Here's one, Sherwood Boehlert:
Why do so many Republican senators and representatives think they are right and the world's top scientific academies and scientists are wrong? I would like to be able to chalk it up to lack of information or misinformation.In his op-ed, Boehlert links to this piece from the National Journal which beings talking about a scientifically literate politician:
I can understand arguments over proposed policy approaches to climate change. I served in Congress for 24 years. I know these are legitimate areas for debate. What I find incomprehensible is the dogged determination by some to discredit distinguished scientists and their findings.
In a trio of reports released in May, the prestigious and nonpartisan National Academy concluded that "a strong, credible body of scientific evidence shows that climate change is occurring, is caused largely by human activities and poses significant risks for a broad range of human and natural systems." Our nation's most authoritative and respected scientific body couldn't make it any clearer or more conclusive.
When British Foreign Secretary William Hague visited the U.S. last week, he placed combating climate change near the very top of the world's To Do list.And Hague isn't the only European conservative to get the science right:
"Climate change is perhaps the 21st century's biggest foreign-policy challenge," Hague declared in a New York City speech. "An effective response to climate change underpins our security and prosperity." The danger was no longer just distant thunder, he suggested, warning that the recent devastating floods in Pakistan heralded the sort of extreme events that will become more common in a warmer world. "While no one weather event can ever be linked with certainty to climate change," he said, "the broad patterns of abnormality seen this year are consistent with climate-change models."
William Hague is not a holdover from the left-leaning Labor Government that British voters ousted last spring. He's not even from the centrist Liberal Democrats who are governing in a coalition with the Conservative Party of Prime Minister David Cameron. Hague is one of Cameron's predecessors as Conservative Party leader.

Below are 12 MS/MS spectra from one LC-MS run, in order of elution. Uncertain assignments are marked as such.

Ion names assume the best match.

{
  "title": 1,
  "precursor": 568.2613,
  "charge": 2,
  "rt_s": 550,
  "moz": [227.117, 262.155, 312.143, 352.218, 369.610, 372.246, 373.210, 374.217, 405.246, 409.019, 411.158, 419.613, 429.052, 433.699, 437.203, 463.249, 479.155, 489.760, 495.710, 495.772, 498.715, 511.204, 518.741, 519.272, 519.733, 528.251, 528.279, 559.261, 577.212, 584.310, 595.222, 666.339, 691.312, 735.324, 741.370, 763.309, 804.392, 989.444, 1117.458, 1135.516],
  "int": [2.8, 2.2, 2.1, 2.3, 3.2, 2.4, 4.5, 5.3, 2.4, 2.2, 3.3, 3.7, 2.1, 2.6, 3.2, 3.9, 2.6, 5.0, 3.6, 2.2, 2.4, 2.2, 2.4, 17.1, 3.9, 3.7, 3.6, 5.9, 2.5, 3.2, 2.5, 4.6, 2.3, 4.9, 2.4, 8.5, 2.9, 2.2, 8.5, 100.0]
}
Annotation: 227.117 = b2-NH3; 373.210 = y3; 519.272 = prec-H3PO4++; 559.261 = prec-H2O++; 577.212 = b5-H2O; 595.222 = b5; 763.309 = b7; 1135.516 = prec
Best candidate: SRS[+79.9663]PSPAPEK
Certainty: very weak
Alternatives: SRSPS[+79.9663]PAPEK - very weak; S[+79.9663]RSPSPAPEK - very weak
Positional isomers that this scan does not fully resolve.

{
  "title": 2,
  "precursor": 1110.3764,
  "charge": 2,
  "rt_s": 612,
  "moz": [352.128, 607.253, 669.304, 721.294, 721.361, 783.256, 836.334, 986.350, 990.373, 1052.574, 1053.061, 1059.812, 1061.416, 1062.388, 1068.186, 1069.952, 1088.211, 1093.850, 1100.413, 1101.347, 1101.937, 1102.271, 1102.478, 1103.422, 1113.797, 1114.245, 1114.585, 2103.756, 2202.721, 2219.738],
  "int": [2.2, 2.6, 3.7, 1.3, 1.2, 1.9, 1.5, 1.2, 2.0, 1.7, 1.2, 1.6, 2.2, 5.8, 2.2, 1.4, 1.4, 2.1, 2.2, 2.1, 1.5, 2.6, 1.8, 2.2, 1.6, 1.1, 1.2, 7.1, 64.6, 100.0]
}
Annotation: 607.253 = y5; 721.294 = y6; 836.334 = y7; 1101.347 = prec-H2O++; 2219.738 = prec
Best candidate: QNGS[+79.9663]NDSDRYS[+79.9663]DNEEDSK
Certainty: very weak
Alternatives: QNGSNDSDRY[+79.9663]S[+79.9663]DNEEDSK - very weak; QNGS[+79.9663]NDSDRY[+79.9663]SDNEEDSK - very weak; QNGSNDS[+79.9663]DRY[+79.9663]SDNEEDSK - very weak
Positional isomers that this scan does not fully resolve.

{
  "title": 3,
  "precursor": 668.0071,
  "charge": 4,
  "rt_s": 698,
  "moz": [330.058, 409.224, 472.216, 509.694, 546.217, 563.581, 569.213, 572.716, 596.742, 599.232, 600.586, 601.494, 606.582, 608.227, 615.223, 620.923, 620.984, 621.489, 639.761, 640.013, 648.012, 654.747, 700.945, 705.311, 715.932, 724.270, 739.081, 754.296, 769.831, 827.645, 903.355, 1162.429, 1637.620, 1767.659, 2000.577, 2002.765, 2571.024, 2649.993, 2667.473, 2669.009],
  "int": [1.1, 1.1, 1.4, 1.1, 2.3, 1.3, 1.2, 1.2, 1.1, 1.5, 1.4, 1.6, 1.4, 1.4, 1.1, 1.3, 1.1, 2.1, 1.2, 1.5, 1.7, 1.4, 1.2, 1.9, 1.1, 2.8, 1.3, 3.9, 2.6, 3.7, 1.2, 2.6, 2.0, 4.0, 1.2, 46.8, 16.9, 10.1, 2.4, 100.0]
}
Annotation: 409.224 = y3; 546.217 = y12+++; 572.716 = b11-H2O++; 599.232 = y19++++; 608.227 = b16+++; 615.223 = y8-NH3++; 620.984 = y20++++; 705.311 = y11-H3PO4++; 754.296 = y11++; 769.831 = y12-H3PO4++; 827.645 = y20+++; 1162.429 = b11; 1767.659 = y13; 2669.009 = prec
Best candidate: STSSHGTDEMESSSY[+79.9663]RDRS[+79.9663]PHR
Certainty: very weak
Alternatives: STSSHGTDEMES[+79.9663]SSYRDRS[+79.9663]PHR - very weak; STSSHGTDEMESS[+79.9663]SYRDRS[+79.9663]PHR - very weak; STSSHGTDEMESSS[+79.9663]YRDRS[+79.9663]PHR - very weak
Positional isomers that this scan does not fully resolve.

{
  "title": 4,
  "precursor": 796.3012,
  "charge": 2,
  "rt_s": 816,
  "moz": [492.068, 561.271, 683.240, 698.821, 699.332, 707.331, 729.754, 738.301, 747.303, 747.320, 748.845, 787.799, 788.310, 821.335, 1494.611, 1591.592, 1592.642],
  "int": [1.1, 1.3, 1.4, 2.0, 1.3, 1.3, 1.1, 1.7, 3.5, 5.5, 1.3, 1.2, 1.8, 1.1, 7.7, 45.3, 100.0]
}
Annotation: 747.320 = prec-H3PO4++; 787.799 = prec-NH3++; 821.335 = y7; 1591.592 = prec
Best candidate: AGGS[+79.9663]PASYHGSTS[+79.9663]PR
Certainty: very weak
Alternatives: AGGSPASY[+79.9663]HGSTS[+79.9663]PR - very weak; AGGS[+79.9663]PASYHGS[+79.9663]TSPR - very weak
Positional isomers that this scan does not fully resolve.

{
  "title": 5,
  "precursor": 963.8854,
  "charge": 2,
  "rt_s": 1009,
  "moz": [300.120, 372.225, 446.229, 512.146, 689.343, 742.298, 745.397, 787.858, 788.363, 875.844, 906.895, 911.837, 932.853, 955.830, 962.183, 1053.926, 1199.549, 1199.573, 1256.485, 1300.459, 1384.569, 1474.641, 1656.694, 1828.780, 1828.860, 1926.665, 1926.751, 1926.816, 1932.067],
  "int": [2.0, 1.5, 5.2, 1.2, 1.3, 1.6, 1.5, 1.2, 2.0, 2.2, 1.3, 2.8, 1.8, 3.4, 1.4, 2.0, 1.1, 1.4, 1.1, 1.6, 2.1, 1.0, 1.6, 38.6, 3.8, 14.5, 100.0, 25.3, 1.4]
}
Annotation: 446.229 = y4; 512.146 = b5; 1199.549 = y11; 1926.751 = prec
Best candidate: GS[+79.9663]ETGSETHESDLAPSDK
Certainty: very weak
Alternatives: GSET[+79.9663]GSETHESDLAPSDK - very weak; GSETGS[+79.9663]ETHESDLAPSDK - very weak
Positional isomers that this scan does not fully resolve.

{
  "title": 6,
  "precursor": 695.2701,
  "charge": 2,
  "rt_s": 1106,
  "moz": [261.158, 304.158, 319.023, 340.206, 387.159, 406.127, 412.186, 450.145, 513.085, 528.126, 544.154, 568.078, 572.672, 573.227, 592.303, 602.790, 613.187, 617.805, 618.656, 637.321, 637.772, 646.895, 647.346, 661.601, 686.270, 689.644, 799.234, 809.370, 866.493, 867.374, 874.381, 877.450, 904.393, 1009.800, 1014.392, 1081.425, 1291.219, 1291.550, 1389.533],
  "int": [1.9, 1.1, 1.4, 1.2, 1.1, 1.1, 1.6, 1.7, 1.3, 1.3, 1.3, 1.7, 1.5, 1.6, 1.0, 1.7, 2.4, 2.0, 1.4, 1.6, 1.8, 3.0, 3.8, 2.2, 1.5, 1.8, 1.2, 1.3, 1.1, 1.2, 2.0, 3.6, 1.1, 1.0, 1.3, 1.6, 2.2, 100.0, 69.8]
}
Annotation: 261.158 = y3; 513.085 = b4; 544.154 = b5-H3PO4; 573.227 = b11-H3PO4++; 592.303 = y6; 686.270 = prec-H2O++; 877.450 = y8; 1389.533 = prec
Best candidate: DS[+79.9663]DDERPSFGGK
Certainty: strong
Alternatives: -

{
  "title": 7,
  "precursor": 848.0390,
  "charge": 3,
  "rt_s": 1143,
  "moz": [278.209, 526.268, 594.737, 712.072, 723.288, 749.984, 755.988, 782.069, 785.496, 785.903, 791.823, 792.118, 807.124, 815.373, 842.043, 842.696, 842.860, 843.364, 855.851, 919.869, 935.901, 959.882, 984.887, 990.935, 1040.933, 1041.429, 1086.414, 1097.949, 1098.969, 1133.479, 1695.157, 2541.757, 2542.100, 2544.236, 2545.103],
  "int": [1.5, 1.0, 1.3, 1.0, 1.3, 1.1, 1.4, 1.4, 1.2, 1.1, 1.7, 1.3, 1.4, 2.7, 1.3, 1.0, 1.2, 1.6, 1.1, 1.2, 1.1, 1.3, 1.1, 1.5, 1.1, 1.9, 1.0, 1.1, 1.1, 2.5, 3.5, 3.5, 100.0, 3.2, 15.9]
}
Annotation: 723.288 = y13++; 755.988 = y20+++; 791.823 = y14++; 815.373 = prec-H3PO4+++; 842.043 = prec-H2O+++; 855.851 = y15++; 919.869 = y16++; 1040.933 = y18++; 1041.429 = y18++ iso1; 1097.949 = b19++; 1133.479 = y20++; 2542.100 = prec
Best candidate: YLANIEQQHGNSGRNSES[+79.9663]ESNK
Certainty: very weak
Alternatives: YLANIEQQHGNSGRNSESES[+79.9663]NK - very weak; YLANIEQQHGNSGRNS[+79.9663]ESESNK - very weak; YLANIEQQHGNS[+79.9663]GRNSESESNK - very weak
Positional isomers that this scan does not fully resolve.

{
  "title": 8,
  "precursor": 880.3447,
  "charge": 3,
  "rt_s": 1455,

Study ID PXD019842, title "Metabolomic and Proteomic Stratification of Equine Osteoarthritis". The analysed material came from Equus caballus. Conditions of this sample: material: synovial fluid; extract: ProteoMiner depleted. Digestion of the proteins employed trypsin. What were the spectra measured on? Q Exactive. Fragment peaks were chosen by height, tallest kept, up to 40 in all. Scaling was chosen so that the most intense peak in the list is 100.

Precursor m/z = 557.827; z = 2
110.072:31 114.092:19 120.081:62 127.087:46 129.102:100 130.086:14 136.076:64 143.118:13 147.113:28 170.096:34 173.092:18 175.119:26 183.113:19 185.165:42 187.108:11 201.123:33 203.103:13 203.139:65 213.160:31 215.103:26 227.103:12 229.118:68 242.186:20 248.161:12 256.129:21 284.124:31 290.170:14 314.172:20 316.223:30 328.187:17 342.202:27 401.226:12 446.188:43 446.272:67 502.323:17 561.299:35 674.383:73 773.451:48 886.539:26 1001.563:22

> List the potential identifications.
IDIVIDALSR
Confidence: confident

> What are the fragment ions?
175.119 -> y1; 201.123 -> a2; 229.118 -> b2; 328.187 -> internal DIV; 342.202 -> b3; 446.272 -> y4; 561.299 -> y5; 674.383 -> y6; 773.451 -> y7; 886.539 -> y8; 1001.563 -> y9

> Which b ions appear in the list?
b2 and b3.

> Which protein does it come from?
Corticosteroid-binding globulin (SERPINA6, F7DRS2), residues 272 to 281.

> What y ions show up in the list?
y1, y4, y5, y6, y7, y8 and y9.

Just for the record, when the nonpartisan National Academy of Sciences last reviewed the data this spring, it concluded: "A strong, credible body of scientific evidence shows that climate change is occurring, is caused largely by human activities, and poses significant risks for a broad range of human and natural systems." Not only William Hague but such other prominent European conservatives as French President Nicolas Sarkozy and German Chancellor Angela Merkel have embraced that widespread scientific conviction and supported vigorous action.It's just in the GOP that scientific illiteracy seems to be a default idea:
Indeed, it is difficult to identify another major political party in any democracy as thoroughly dismissive of climate science as is the GOP here. Eileen Claussen, president of the Pew Center on Global Climate Change, says that although other parties may contain pockets of climate skepticism, there is "no party-wide view like this anywhere in the world that I am aware of."But this is all moot. Know why? Because Congressman Shimkus said that because God promised Noah He would not to destroy after the flood (Genesis 8:21-22).
It will be difficult for the world to move meaningfully against climate disruption if the United States does not. And it will be almost impossible for the U.S. to act if one party not only rejects the most common solution proposed for the problem (cap-and-trade) but repudiates even the idea that there is a problem to be solved.
Science, schmience! That's the GOP party line.